Thursday, 25 June 2015

CD Reviews (The Straits Times, June 2015)

DVORAK Complete Symphonies & Concertos
Czech Philharmonic
Jiri Belohlavek, Conductor
Decca 478 6757 (6 CDs) / *****

It was not until the late 1950s that it was known that the celebrated Bohemian composer Antonin Dvorak (1841-1904) had composed nine symphonies. Early recordings of the “New World” Symphony were designated as Symphony No.5 in E minor, rather than No.9 as we know it today. This box-set places the early symphonies in context with his famous later ones and the well-trodden concertos. The first two symphonies, composed in 1865, are ambitious works playing well over 45 minutes, mostly influenced by Schumann. The Third Symphony (1873), the only one in three movements, looks towards Wagner's progressive style, and he began to develop his own distinctive voice in the Fourth and Fifth Symphonies (1874 & 1875) with Czech nationalism as a driving force.

The last four symphonies are regularly performed in concert and stand the test of posterity. The Czech Philharmonic under Jiri Belohlavek invests an equal quantum of dedication to all nine of them. They possess the spirit of the music literally in their veins, playing with passion and authority that makes a chronologically guided listen to the cycle a pleasurable experience. Five of the discs play for over 80 minutes, and the first three symphonies are coupled with the Cello Concerto (with Alisa Weilerstein), Violin Concerto (Frank Peter Zimmerman) and Piano Concerto (Garrick Ohlsson). These too are very fine performances, which confirm Dvorak as one of the great symphonists of the 19th century

Borusan Istanbul Philharmonic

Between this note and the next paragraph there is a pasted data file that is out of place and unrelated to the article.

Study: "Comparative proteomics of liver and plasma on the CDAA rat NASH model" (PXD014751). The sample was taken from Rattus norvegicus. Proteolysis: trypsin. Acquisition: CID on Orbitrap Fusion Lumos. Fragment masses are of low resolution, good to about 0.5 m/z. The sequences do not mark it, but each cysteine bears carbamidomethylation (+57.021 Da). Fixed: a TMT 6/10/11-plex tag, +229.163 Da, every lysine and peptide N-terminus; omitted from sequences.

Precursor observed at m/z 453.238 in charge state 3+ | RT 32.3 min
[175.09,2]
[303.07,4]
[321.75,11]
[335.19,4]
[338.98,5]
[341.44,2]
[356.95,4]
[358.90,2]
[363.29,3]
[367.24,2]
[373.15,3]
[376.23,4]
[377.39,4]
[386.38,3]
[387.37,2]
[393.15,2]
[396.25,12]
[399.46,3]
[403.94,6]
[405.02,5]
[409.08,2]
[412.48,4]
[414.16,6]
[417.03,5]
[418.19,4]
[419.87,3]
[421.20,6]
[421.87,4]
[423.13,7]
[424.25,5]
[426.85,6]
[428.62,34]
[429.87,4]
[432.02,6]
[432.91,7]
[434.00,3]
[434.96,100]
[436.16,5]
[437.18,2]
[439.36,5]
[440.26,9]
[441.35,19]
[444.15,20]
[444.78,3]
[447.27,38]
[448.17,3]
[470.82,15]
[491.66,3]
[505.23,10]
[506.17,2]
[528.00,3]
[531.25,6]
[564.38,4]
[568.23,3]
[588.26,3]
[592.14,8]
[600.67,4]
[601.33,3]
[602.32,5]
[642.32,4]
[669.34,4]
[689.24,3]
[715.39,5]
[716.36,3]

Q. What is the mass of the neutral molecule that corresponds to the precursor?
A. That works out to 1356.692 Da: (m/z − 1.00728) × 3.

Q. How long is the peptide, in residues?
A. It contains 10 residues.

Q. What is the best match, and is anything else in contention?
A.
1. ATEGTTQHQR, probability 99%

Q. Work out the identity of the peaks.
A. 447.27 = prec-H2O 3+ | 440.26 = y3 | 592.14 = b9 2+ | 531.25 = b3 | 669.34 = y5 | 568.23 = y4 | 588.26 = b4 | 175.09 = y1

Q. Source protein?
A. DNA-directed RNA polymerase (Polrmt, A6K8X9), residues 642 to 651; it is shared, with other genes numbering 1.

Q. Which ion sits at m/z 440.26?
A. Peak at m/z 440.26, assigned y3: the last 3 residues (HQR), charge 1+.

Sascha Goetzel, Conductor
Onyx Classics 4048 / *****

The Borusan Istanbul Philharmonic Orchestra was founded in 1999, establishing itself to be Turkey's premier symphony orchestra. In 2014, it was invited to perform at the BBC Proms (together with orchestras from Singapore, China, South Korea and Australia) in celebration of the globalisation of the Western orchestra. Like the Singapore Symphony, it has positioned itself as an “West meets East” ensemble that specialises in repertoire that bridges the cross-cultural divide. This debut recording does just that, programmed with the theme of “Oriental femme fatales”. None of the composers were genuine ethno-musicologists, thus their music was largely based on their own exotic interpretations of Middle or Far Eastern culture and aesthetics.  

Ottorino Respighi's 4-movement Suite from the his ballet Belkis, Queen of Sheba is hewn from the same opulent canvas as his Roman Trilogy, with the addition of Arabian drums for that extra element of exoticism. Paul Hindemith's Symphonic Metamorphoses on Themes by Carl Maria von Weber works chinoiserie and fugal exuberance into its second movement, inspired by the Chinese princess Turandot. Florent Schmitt's symphonic poem The Tragedy of Salome is the longest work here, more French impressionism and Oscar Wilde than anything truly Palestinian. The performances are exciting and vividly recorded in this audio spectacular, even if authenticism is in short supply.  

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